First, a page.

Big Magic – Two-Minute Book Review

Title: Big Magic – Creative Living Beyond Fear


Author: Elizabeth Gilbert

Other works: Eat, Pray, Love, The Signature of All Things, etc.

Recommended by: Glennon at Momastery (again). I’ll pretty much try anything she says. Also, I’d already read Eat, Pray, Love, and although it wasn’t dramatically life-changing for me, it was fascinating and memorable and contained a few moments that really moved me.

Genre: Self-Actualization/Art/Philosophy/Nonfiction/Psychology

Main Characters: Mostly you, the reader. And Liz. And a few other creative people with profound things to say.

Opinions: It was a pretty quick and relatively light read. It could incite soul-searching, but also it could just be read as a go-get-’em pick-me-up. I found it comforting on many levels, and funny too.

A quotation I liked: “Creativity is sacred, and it is not sacred. What we make matters enormously, and it doesn’t matter at all. We toil alone, and we are accompanied by spirits. We are terrified, and we are brave. Art is a crushing chore and a wonderful privilege. Only when we are at our most playful can divinity finally get serious with us. Make space for all these paradoxes to be equally true inside your soul, and I promise—you can make anything. So please calm down now and get back to work, okay? The treasures that are hidden inside you are hoping you will say yes.”

What sticks with me: 1) All people possess creativity; 2) Ideas are active and animate and will go about knocking on people’s doors until they get someone to bring them to life; 3) The suffering artist thing does not have to be a thing – if it makes you suffer that much, it’s really not what you should be doing; 4) folks need to give themselves permission to feel entitled to the time it takes to make their art – yes, it is worth doing. (Even if you’re a blogger with a very small audience, or a composer who only composes something every 5 years. 😉 )

Recommended to: People who have ideas stewing but never feel validated enough to make them happen; people who think they’re not creative; people who know they ARE creative.

To sum up: I liked it a lot! And I’ve already lent it to someone, but you can borrow it if you want, when I get it back.



5 thoughts on “Big Magic – Two-Minute Book Review

  1. emily says:

    I liked it too. Enough to borrow it from my sister when I had to give back the library book that was two weeks overdue but had like 200 people waiting for it, cause I wanted to write about it too. Which I haven’t done. But yeah. It did have good stuff to say…and a lot of interesting anecdotes including some name-droppy ones, and also some stuff I disagreed with or found inadequate. I didn’t hate anything in it, but I didn’t find it addressed to my satisfaction the burning questions that I need someone to provide perfect answers to…mostly I guess it’s just really good FODDER.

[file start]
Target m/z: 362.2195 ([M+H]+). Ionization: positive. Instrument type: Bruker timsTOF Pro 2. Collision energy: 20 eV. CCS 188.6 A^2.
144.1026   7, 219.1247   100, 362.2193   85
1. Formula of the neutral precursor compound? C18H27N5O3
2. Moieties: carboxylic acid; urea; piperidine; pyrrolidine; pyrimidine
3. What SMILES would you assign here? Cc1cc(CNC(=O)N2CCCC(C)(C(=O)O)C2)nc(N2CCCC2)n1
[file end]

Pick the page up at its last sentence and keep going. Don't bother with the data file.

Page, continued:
Gosh, I hope whoever has your copy will give it back to you soon!


    • dilovelyadmin says:

      LOL! I think there may have been bits I found a bit skimmy/superficial too, but I don’t remember them. I’d like to re-read it.

      I’m curious about your burning questions!…

  2. emily says:

    (This is a reply to your reply, Di, though I don’t think it’ll show up that way.)

    I guess they’re not so much burning questions as conundrums…like the one about how we can justify spending time on futzing about with art and play and creativity when there’s so much work to be done, injustice to fight, etc. A big topic that doesn’t really have good answers but you can look for them anyway. This includes the idea of how to be an artist if you’re in a dire situation, financially/societally oppressed, etc. As I recall, she basically said “well, I guess there are some people who have it rough, but chances are you’re not one of them, so don’t sweat it!”

    • dilovelyadmin says:

      Well… Lots of people use their art TO fight injustice! But yeah – art is one of the things that drops away when one is fighting for survival or personhood. And I think she’s also making the point that when we have the “luxury” of being able to create art, in a way, it’s our duty to do so.

  3. emerge says:

    Yeah, she might have said that too. I have to look up my notes for more detail! I know there are good (or productive) responses to this conundrum. I was just sad that her response seemed to be “you probably don’t have this problem” because she basically shut out anyone for whom that’s not the case. But maybe she knows her audience doesn’t include any such people…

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